Students may take either a single-subject honors degree or combined honors. In the
former, students study three subjects in the first year, two in the second year and one in
the third. In the combined honors program students take three subjects in the first year
and two subjects in both the second and third years. In the fourth year, single subject
honors students take one subject and combined-honors students take at least two
Postgraduate degrees are awarded upon completion of one year of full-time study after
the bachelor degree. These programs are generally offered in education and public
Master’s degrees are typically open to holders of a First or Second Class bachelor
degree and usually require one year of full-time study see grading equivalent below. A
research thesis may be required and if so, the program is typically two years in duration.
Doctoral degrees are open to holders of a master’s degree in a related field and usually
require two to three additional years of study beyond the master’s.
A typical transcript from a Nigerian university should have the student's name,
registration number, year of entry, year of graduation, GPAs, & CGPA, and semester-
by-semester entry of all the completed courses and scores. Transcripts also include the
signature of the Registrar or Deputy Registrar and an official stamp (some
universities may attach student photographs and a university seal to strengthen the
document.) Students are not given copies of their transcript. Universities send all
transcripts directly to requesting institutions.
To verify a Nigerian university transcript, schools are advised to contact Nigerian
universities directly through regular mail or email with addresses that can be found on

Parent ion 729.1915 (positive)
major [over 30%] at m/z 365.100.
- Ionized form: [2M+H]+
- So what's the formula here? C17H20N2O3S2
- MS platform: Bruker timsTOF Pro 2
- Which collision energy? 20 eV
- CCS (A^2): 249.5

their websites or on the NUC website. The EducationUSA Advising centers may also be
able to assist with contact information to facilitate verification of documents from some
Nigerian universities. Some of these universities charge a fee for verification of
transcripts. Charges are based on institutional decisions.
NIGERIAN UNIVERSITY GRADING SYSTEM
5 grade system:
First Class (4.50- 5.00)
Second Class Upper Division (3.50 – 4.49)
Second Class Lower Division (2.40-3.49)
Third Class (1.50 -2.39)
Pass (1.00 – 1.49)
TECHNICAL AND VOCATIONAL HIGHER EDUCATION
Higher technical education is provided at technical colleges, polytechnics and colleges
of education. Entry to colleges and polytechnics is based on JAMB-administered
entrance examinations combined with results from secondary and vocational schools.
The National Diploma is a two-year program and grants access to Higher National
The Higher National Diploma (HND) is a two-year program that typically requires one
year of work experience after the National Diploma, which is required for admission.
The HND is the equivalent to a university degree and offers access to university
graduate studies. HND graduates may also decide to take a one year postgraduate
diploma certificate before applying for a master’s degree.
Colleges and specialized training institutes offer various certificates and diplomas that
may be obtained after one, two or three years. The Nursing & Midwifery Council of
Nigeria awards the Diploma of Midwifery after one year of theoretic and clinical
postsecondary studies and the Registered Nurse Certificate after three years of
postsecondary study. The Institute of Medical Laboratory Technology awards
theAssociate Diploma of Medical Laboratory Technology and the Fellowship Diplomaon
a 4+1 basis of postsecondary education.
WES GRADING SCALE
Scale 1 Scale 2
U.S. Grade Equivalents
70 - 100
60 - 69
50 - 59
45 - 49
40 - 44** C
0 - 39
** The minimum passing mark may be lower depending on the year of graduation and
Nigerians in the United States: According to the Institute of International Education’s
2010 (IIE) Open Doors report, there were 6,568 Nigerian students enrolled at regionally
accredited U.S. institutions of higher education in academic year 2009/10, making them
the largest national contingent of students from Sub-Saharan Africa.
Educational Advising: The EducationUSA Advising Centers in Abuja and Lagos under
the Public Affairs Section of the United States Embassy serve over 65,000 students per
year in a wide range of programs designed to strengthen student applications and their
readiness for U.S. higher education. We are eager to work with U.S. institutions to help
boost Nigerian enrollments within the U.S. system of higher education. Please contact
the Educational Advisors, in Abuja and Lagos, and refer your Nigerian applicants to us
for any assistance that we can provide. The advising centers host annual College and
Career Fairs in October that attract over 3,000 participants.